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Retirement is enjoyable if planned — Ishola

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BY VICTOR AHIUMA-YOUNG

Alhaji Olanrewaju Ishola is a 60 years old retiree the Health Service Commission, Lagos state. He retired in 2011 after 35 years.    At a recent interface between retirees under the platform of the Trustfund Pensions Plc, and Trustfund, in Lagos, spoke to Pension and You on his retirement life among others.

Pix: A Protest by Nigeria Union of Pensioners, Lagos state, on non payment of Pensioners arrears and gratuities by Lagos state Government, at Lagos House, Alausa, Ikeja. Photo: Bunmi Azeez

How has retirement life been since your retirement?

I am enjoying my own retirement life because I planned for it during the time I was in service. Five years before my retirement I started planning myself; how I would do my things.

After retirement, was your entitlement especially gratuity paid?

I was paid and I receive my benefit or pension as at when due. I am usually paid between the 18th and 24th of every month. The pay it into my bank account. I am very happy with my retirement life because all my children are well educated.  They are all BSc holders, only that they do not have jobs presently.

Why are you at this forum (Trustfund interactive)?

I just got an alert on my phone to attend the forum. And we are here, the only thing I learned here is that we should not move from Programmed withdrawal to annuity, because if we do, we cannot come back. It is what we had discussed two years ago that is being repeated now.

How will you compare the Contributory Pension Scheme, CPS with the defunct pay as you go?

Everything is based on planning. It is when you plan that you decide what is good or not. When I got my own bulk money, after retirement, because I retired in February and got my bulk money in August the same year, from that time, I started doing something which has been fetching me something. I do not even know until I get the alert that my money has been paid. I am involved in farming, and I have a small job at a supermarket which gives me money daily.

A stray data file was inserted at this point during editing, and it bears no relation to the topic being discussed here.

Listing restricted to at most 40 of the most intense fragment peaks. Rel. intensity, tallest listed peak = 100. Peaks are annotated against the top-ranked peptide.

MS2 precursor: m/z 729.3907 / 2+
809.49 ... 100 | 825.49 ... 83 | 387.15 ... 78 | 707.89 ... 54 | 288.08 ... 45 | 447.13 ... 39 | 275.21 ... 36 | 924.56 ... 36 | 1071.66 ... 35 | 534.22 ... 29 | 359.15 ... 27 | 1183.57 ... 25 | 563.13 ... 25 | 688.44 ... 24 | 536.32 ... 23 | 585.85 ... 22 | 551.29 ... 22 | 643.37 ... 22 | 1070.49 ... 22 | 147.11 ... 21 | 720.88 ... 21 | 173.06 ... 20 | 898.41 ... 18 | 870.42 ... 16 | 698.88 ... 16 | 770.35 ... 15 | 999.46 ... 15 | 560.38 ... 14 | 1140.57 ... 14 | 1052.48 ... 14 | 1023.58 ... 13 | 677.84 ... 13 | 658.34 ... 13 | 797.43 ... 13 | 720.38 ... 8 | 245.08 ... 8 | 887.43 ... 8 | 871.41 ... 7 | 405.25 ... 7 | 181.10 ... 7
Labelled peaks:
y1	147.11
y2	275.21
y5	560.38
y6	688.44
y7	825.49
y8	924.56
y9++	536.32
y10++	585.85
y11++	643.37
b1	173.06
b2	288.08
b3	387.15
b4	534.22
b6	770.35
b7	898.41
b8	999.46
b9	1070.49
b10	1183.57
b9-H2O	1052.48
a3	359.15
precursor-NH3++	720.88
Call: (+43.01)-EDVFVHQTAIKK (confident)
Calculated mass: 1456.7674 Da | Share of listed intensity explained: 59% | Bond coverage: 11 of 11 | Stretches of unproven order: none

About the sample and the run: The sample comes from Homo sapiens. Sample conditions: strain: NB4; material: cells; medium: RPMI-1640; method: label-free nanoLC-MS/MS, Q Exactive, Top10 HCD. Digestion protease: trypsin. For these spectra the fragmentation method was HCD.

What is your advice to those in the service?

There is something wrong with the mindset of nearly every civil servant.

They always believe that this job is ‘government job’ and they can afford to do it anyhow. It is when you are in the service that you will be able to plan for your retirement. If you are not playing with the government service, you will enjoy yourself at the end of your life.

When I was in the service, I joined the cooperative society. When I needed money, I would borrow from the society and they would deduct it from my salary. From that society, they bought a land for us, and gave it to individuals; we paid when we were in the service.

And from there, they gave me a loan which we used to start developing the land. We repaid the loan, and that is the house I am living in today. So if you work in a government service and you retire without having shelter, it will be very difficult for you.

I am not asking you to go and steal, but you can plan well with the little you have. If you join the cooperative, they will be deducting your money by themselves, you can be rest assured that you have money somewhere. When you retire, or stop working, they will give you your cheque.

If you collect the cheque before you retirement money is ready, you will be enjoying that money. But if you collect it the same time you collect your retirement money, you are in money. And if you use your head well, you will not join Lagos life with all their Owambe, (partying) if you do, you will fizzle out with Owambe.

When is the right time to start planning for retirement?

You should start planning for retirement from your first day of appointment. You have 35 years ahead of you, at least if they are giving you 30,000, if you save 5,000 every month, you can manage the rest. You should not say because other people are sending their children to private schools, you must send yours to private schools.

All my children went to public schools from primary schools to the universities and I monitored them. I got private lessons for them in their schools. I do not force myself to do what I cannot afford to do. What I am wearing now is N5,000 including the tailoring. I don’t live above my means, and that is what I have taught my children also.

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